4 Ridiculous Ways People Have Tried to Honor the Dead
Death does strange things to people. We get the urge to honor those who have passed on with memorials and tributes, but sometimes we confuse "tribute" with "things we enjoy personally that actually have no positive connection to the departed" and -- in select cases -- "pictures of Morgan Freeman."
Nelson Mandela Is Honored With Toto's "Africa"
When former South African president and human rights champion Nelson Mandela passed away last December, people from all corners of the globe mourned his death and celebrated his remarkable life, when they weren't using news of his passing to promote a movie.
Newspapers rushed to print their Nelson Mandela obituaries (a handful of which were actually longer than the titanic 17-page obituary Bloomberg wrote for Steve Jobs), and every media outlet rushed to air their own Mandela memorial segment. That rush is probably what resulted in CBS' decision to air Toto's "Africa" during their Mandela tribute, probably because it is the first result that comes up when you Google "Africa song." As many of you know, Toto is a band full of white dudes who had never been to Africa when they wrote that song in 1982, and the song itself actually has nothing at all to do with the continent of Mandela's birth. But CBS thought its joyous rhythm would make the perfect backdrop for a montage of Nelson Mandela's weeping family, accompanied by a thoroughly baffling pronunciation of his last name:
Meanwhile, India declared a five-day period of national mourning to honor Mandela, which sparked a good-hearted but ultimately confused cloth merchant to personally print this haunting memorial billboard of Morgan Freeman:
"He played him in a movie once. That has to count for something."
School Board Member Honors Sandy Hook Victims by Giving Everyone Bullets
To commemorate the one-year anniversary of the Sandy Hook Elementary School tragedy, a Facebook event was created this past November called the 26 Days of Kindness, wherein participants would perform one random act of kindness a day for 26 days to honor each of the 26 children. Users wrote heartfelt posts about helping strangers, lighting candles, praying, and other good deeds, but when Gregory Beck, a Board of Education member in neighboring Brookfield, Connecticut, saw the event, he saw an opportunity to win an uncontested victory at the Internet Troll Olympics:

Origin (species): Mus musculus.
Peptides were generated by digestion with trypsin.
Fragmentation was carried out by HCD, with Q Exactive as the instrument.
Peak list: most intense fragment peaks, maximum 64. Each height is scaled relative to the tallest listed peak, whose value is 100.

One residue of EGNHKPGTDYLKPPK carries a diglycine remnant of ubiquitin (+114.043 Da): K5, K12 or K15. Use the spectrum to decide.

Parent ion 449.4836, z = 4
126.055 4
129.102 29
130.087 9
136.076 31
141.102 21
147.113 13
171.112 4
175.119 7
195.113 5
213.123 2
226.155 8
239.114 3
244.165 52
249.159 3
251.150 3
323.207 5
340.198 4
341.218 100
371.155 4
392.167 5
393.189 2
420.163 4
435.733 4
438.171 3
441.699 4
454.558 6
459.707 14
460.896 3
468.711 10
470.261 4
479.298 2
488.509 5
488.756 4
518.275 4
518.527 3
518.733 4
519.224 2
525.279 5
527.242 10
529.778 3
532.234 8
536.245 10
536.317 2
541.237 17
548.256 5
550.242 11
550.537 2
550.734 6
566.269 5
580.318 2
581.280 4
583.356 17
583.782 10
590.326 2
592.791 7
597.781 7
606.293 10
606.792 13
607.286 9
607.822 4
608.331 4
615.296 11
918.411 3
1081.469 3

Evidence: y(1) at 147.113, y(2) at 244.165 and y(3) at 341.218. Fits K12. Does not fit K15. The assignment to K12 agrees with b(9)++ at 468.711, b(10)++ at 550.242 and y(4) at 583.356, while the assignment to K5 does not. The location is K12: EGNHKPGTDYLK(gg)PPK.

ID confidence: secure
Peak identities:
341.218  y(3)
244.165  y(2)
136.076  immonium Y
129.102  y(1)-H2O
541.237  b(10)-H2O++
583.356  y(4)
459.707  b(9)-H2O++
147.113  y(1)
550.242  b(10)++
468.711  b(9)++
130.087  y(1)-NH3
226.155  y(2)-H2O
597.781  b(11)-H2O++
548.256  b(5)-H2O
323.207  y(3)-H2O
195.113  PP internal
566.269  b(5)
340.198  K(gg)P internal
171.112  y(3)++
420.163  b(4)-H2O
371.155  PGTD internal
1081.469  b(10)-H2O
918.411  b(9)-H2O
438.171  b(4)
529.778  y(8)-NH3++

"Just kidding; after this, I won't have any friends."
Regardless of how you feel about gun control, we can all probably agree that handing out boxes of ammunition is a bit of a disservice to the memory of 26 children who were murdered in a shooting rampage. Unsurprisingly, the community was outraged by Beck's "act of kindness" and demanded his resignation, which Beck was only too happy to give. Although he did apologize and step down from his position, it is still unclear precisely what the fuck was going through his mind. We'll give him the benefit of the doubt and assume that those thought-controlling ear worms from Wrath of Khan were tooling around with his brain.
Band Dedicates "Tick Tick Boom" Song to Boston
Last December, Swedish band the Hives was performing at the TD Garden arena in Boston when, midway through the set, the band's frontman stepped out to the crowd and announced, without a trace of irony, "This song's for everyone in Boston. It's about stuff blowing up. It's called 'Tick Tick Boom.'"
"Now let's blow the roof off this place like a crude homemade explosive in a densely populated public setting!
Why ... why did everyone stop clapping?"
The crowd of Bostonians was understandably upset, considering that the horror of the Boston Marathon bombing is still a raw, open wound in New England. The lead singer apologized and claimed the gaffe was totally unintentional, which is a little hard to believe considering that "Tick Tick Boom" is literally the only song in the Hives' discography whose title sounds like a bomb exploding.
"Freedom 2 Twerk" Party on Martin Luther King Jr. Day
To celebrate Martin Luther King Jr. Day, promoter Mid-Michigan Teen Parties set up a teenage dance fest at the Social Network, an event center in Flint, Michigan. This makes total sense, because the images of Dr. King and hazy drunken teenagers spasming to terrible music are inseparable in our minds. To get the word out, Mid-Michigan Teen Parties had the following poster printed up, which will likely stand as one of the greatest historical documents of the current generation:
"Shake that ass! Shake that ass! Good God almighty, we will shake that ass!"
The "Freedom 2 Twerk" Martin Luther King Day Weekend Party featured a picture of Dr. King wearing a rapper medallion and throwing up a West Coast gang sign, which is strange, since he was born and raised in Atlanta. Bafflingly, there is also a second, totally untouched photo of him in the upper right hand corner, as if he is communicating his approval from the great beyond. Outrage over the poster exploded across the Internet, even reaching King's daughter Bernice, who called it "appalling." The Social Network cancelled the event, which we think was a bit harsh. They should've let those kids have their party. Just, y'know, trim that ridiculous Rappin' Martin picture out of the flier.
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